Court eyes Massachusetts church-state dispute
Court Watch | 2017/09/21 15:45
An attorney says a Massachusetts town should not be barred from giving public funds to support the restoration of a historic building just because it happens to be a church.

Nina Pickering-Cook told Massachusetts' highest court on Thursday that communities' ability to protect their historic resources shouldn't change because the structures are owned by a religious entity.

At issue is whether the town of Acton violated Massachusetts' constitution when it approved more than $100,000 in community preservation grants to restore stained-glass windows and identify other needs at a church.

Douglas Mishkin is an attorney for the taxpayers who brought the lawsuit. Mishkin told the court that active houses of worship are clearly prohibited from getting taxpayer dollars.

The Supreme Judicial Court is expected to rule in the coming months.



With 2 in 3 months, Ohio executions could be back on track
Court Watch | 2017/09/19 09:24
Court rulings favorable to the state and the outcome of two executions in three months indicate Ohio could be on track to resume putting inmates to death regularly.

The state executed child killer Ronald Phillips in July and double killer Gary Otte on Wednesday in the state death chamber at the Southern Ohio Correctional Facility in Lucasville.

Witnesses said Phillips did not appear to be distressed. Otte’s chest rose and fell several times over two minutes in a fashion similar to some executions, though the movement appeared to go on longer than in the past.

Otte’s lawyers believe he suffered a phenomenon known as air hunger and plan to continue their challenge of Ohio’s use of a sedative called midazolam.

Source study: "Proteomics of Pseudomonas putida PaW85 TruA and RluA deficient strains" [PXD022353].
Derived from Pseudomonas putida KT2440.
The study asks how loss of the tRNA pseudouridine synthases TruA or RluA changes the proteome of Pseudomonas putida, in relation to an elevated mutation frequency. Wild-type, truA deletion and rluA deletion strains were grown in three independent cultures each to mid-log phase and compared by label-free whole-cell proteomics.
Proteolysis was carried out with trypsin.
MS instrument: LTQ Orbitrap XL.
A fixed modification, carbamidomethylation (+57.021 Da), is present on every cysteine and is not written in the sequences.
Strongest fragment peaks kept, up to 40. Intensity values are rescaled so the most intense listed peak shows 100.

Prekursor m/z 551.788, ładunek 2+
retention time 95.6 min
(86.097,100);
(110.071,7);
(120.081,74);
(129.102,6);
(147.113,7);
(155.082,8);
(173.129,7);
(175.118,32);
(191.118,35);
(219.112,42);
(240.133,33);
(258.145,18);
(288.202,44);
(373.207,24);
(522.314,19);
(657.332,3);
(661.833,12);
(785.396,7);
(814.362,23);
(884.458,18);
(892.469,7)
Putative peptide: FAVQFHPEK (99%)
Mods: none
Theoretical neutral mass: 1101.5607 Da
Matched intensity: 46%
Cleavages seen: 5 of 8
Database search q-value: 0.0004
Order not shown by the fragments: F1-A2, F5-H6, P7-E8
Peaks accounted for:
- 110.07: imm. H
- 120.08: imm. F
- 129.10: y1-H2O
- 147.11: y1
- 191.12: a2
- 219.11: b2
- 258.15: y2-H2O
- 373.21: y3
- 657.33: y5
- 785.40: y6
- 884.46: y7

“My concerns were that he was obstructing, he was suffering air hunger, trying desperately to get air, and there were tears running down his face, which indicated to me that he was feeling pain or sensations,” federal public defender Carol Wright said after Wednesday’s execution.

Prisons spokeswoman JoEllen Smith said the procedure “was carried out in compliance with the execution policy and without complication.”

The next and last execution scheduled this year is Nov. 15, when the state plans to put Alva Campbell to death. A jury found Campbell, 69, guilty of killing 18-year-old Charles Dials 20 years ago after Campbell, who was in a wheelchair while feigning paralysis, escaped from a court hearing.

Ohio is scheduled to execute four people next year, including Cleveland R. Jackson, of Lima, and six in 2019. Nine men were executed in 2010, the most since Ohio resumed putting inmates to death in 1999.



3 bank customers in Germany fined for ignoring collapsed man
Court Watch | 2017/09/16 09:24
A German court has fined three bank customers for failing to help an elderly man who collapsed in a bank branch and later died.

The Essen district court handed the defendants, a woman and two men, fines ranging from 2,400 to 3,600 euros ($2,865 to $4,300).

Police said surveillance camera footage showed four people walking past or over him as he lay on the floor. The fourth person faces separate proceedings.

The 83-year-old man collapsed as he used a banking terminal on a public holiday last October.

Only after about 20 minutes did another customer call emergency services. The man was taken to a hospital but died a few days later.

News agency dpa reported that the defendants testified Monday they had thought he was a sleeping homeless man.


Court: DirecTV owes $15M to South Carolina in tax dispute
Court Watch | 2017/09/02 09:00
A court has ruled that pay-television giant DirecTV owes South Carolina nearly $15 million because of the way the company calculates its tax bill in the state.